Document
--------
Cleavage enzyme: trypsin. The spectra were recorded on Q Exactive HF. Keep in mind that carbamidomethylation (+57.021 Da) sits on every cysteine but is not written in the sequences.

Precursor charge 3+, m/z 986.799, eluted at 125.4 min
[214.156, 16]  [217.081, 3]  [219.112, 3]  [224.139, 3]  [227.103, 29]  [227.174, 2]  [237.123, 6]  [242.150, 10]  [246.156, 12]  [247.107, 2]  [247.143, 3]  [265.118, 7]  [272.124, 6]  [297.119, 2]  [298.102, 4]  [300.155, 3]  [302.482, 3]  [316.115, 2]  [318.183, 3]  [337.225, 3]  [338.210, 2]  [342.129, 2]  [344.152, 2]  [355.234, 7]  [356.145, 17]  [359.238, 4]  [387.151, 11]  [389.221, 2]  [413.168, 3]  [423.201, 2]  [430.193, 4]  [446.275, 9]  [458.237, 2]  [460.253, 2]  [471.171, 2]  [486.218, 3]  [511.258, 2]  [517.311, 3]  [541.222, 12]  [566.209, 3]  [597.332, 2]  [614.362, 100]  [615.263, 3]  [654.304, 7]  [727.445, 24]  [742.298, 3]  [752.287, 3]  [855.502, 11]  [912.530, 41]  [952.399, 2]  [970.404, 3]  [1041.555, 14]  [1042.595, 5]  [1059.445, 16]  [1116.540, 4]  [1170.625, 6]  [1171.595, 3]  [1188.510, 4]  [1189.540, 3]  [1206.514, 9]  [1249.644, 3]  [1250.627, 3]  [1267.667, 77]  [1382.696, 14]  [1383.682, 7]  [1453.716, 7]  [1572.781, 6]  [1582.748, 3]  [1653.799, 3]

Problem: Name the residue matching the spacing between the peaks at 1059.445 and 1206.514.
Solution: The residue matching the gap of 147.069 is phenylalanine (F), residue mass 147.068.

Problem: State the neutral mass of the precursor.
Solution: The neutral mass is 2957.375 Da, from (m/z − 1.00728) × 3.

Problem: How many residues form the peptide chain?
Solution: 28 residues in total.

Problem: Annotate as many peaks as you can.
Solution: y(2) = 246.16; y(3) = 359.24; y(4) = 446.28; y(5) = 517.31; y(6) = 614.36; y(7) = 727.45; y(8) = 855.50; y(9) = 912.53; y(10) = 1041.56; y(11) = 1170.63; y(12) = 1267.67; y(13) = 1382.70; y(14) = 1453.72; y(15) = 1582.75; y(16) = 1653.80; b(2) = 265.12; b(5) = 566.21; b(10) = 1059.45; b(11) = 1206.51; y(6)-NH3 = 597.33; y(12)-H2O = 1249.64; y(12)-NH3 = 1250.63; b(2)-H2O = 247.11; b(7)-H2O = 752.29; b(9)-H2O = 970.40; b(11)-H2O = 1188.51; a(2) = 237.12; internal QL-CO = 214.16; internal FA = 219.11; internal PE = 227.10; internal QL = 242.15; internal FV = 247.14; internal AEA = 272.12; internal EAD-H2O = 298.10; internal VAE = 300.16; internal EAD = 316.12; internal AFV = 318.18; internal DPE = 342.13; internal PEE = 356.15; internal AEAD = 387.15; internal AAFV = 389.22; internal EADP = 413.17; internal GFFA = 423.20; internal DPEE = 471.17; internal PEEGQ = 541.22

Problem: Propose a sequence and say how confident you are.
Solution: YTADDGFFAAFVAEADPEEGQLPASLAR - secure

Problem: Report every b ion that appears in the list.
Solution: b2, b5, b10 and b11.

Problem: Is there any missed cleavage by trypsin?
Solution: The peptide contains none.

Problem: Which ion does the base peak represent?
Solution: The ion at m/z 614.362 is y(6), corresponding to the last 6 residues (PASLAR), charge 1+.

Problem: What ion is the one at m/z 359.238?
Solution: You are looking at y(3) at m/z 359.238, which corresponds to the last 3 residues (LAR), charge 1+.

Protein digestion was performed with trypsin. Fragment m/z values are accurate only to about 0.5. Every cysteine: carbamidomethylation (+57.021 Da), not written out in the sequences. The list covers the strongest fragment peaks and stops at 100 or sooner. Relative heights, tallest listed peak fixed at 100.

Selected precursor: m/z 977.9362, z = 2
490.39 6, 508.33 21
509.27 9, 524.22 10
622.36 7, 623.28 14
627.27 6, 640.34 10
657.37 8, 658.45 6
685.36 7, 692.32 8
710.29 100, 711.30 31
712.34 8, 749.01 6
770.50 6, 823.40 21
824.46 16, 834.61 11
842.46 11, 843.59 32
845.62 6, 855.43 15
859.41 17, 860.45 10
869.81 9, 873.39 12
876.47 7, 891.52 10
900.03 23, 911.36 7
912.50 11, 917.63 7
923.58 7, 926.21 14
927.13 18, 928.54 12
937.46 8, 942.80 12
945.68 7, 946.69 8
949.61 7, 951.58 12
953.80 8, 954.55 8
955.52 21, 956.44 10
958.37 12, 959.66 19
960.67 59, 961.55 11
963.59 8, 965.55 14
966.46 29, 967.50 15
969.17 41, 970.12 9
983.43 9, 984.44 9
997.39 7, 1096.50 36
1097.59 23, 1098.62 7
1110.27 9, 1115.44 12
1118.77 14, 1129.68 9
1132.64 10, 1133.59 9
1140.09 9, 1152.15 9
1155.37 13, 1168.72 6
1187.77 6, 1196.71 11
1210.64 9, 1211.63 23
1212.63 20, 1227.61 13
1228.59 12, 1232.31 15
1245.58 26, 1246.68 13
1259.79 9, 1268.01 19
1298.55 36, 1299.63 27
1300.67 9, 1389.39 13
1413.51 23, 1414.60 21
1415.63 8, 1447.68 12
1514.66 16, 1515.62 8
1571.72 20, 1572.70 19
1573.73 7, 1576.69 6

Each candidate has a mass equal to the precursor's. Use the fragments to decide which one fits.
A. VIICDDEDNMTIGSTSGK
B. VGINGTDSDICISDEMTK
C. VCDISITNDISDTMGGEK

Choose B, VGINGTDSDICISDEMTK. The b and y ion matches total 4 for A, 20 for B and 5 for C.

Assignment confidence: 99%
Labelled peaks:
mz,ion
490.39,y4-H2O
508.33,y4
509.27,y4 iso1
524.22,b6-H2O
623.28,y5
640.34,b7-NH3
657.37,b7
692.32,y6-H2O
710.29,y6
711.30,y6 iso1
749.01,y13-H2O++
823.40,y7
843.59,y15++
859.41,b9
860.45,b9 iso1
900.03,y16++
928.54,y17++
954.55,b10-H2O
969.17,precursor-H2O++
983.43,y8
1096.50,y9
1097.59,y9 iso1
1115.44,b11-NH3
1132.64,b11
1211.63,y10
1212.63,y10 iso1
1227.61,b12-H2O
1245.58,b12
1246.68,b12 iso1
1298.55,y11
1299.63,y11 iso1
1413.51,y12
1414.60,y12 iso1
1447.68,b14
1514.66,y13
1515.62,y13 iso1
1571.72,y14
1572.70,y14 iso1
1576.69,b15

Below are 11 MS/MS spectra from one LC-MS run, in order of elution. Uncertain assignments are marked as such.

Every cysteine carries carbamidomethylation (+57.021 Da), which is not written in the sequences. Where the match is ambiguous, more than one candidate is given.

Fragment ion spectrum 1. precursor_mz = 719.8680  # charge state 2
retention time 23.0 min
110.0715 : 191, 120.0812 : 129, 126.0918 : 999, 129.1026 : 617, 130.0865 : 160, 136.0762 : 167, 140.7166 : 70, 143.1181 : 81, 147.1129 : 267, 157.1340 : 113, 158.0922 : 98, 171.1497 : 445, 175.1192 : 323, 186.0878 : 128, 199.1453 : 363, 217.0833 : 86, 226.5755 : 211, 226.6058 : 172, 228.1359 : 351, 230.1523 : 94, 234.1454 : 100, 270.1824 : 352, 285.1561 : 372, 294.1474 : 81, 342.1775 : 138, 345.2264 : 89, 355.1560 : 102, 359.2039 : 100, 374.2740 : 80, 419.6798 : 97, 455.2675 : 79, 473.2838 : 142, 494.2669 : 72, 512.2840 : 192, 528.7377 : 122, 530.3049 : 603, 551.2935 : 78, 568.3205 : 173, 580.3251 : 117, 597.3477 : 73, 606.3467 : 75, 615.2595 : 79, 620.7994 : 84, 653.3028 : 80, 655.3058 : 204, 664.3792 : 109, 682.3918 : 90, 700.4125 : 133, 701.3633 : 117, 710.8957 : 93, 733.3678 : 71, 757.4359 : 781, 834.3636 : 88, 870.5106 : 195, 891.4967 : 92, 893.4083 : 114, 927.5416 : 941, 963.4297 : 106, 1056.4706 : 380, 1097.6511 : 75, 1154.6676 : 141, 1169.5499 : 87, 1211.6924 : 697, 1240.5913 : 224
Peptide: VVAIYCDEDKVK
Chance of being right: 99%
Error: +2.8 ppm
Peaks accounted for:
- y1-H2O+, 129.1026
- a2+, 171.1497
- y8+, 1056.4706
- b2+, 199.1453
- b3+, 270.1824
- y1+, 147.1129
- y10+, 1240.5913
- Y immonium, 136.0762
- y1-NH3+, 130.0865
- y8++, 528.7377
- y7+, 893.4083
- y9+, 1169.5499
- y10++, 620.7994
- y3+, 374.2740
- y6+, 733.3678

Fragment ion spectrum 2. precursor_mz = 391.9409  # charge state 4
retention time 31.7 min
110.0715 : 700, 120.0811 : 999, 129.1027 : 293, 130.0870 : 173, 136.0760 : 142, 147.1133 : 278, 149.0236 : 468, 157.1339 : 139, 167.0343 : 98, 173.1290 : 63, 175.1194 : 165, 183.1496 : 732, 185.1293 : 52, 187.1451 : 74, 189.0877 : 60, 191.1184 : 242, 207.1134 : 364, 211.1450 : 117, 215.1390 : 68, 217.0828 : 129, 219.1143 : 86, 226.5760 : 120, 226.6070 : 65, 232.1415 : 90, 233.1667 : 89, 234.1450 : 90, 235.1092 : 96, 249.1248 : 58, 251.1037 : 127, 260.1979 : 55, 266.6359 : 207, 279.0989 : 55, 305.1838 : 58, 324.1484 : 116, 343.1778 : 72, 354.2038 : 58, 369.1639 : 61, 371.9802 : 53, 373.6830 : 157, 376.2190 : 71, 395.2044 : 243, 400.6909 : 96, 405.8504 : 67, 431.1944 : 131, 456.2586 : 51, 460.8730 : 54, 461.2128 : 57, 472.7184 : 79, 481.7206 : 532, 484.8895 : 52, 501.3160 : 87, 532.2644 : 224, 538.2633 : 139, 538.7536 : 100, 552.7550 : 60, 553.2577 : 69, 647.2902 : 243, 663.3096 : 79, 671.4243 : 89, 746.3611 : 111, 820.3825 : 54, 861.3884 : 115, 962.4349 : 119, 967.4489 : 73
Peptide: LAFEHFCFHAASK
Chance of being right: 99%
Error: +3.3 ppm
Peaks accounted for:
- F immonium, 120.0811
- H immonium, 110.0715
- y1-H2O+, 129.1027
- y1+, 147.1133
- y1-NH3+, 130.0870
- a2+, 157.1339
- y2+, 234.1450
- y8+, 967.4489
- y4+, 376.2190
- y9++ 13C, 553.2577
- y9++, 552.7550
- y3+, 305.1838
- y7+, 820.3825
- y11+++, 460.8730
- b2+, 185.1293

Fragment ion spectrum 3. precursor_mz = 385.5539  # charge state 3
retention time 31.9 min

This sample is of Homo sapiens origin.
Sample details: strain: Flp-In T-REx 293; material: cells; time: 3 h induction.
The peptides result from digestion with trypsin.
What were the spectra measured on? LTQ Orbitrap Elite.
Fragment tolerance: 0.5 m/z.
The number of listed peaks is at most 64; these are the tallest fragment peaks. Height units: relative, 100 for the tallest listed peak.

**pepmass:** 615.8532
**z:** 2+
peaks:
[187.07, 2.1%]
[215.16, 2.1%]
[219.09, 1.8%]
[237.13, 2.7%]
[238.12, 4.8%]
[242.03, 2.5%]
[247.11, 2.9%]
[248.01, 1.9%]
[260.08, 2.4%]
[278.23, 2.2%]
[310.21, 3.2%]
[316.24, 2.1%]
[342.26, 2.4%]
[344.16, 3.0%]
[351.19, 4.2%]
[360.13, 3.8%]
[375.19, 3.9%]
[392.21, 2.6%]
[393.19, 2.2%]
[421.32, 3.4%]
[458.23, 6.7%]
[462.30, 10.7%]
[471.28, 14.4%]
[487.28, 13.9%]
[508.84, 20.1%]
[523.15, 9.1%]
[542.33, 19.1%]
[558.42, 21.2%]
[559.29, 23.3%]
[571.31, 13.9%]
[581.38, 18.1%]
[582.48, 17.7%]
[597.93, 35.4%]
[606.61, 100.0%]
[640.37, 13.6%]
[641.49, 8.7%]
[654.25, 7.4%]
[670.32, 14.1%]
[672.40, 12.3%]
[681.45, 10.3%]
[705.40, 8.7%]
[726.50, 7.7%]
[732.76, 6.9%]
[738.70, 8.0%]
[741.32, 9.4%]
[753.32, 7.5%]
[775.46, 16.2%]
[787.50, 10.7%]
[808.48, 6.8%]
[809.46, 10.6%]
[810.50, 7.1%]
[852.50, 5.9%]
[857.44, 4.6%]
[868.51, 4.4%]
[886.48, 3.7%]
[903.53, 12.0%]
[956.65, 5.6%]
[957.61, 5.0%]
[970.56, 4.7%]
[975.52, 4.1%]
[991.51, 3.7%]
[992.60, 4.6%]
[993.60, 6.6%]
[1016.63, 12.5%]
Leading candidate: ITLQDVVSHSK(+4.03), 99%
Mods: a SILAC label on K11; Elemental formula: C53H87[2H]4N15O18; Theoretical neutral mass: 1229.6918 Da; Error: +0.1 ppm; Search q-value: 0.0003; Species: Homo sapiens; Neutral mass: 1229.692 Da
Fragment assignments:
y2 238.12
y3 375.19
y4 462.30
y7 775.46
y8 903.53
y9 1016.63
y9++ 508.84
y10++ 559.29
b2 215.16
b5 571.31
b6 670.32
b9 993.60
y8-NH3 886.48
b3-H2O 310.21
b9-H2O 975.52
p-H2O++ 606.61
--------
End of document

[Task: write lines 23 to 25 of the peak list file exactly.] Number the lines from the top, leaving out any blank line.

Selected precursor: m/z 977.9362, z = 2
490.39 6, 508.33 21
509.27 9, 524.22 10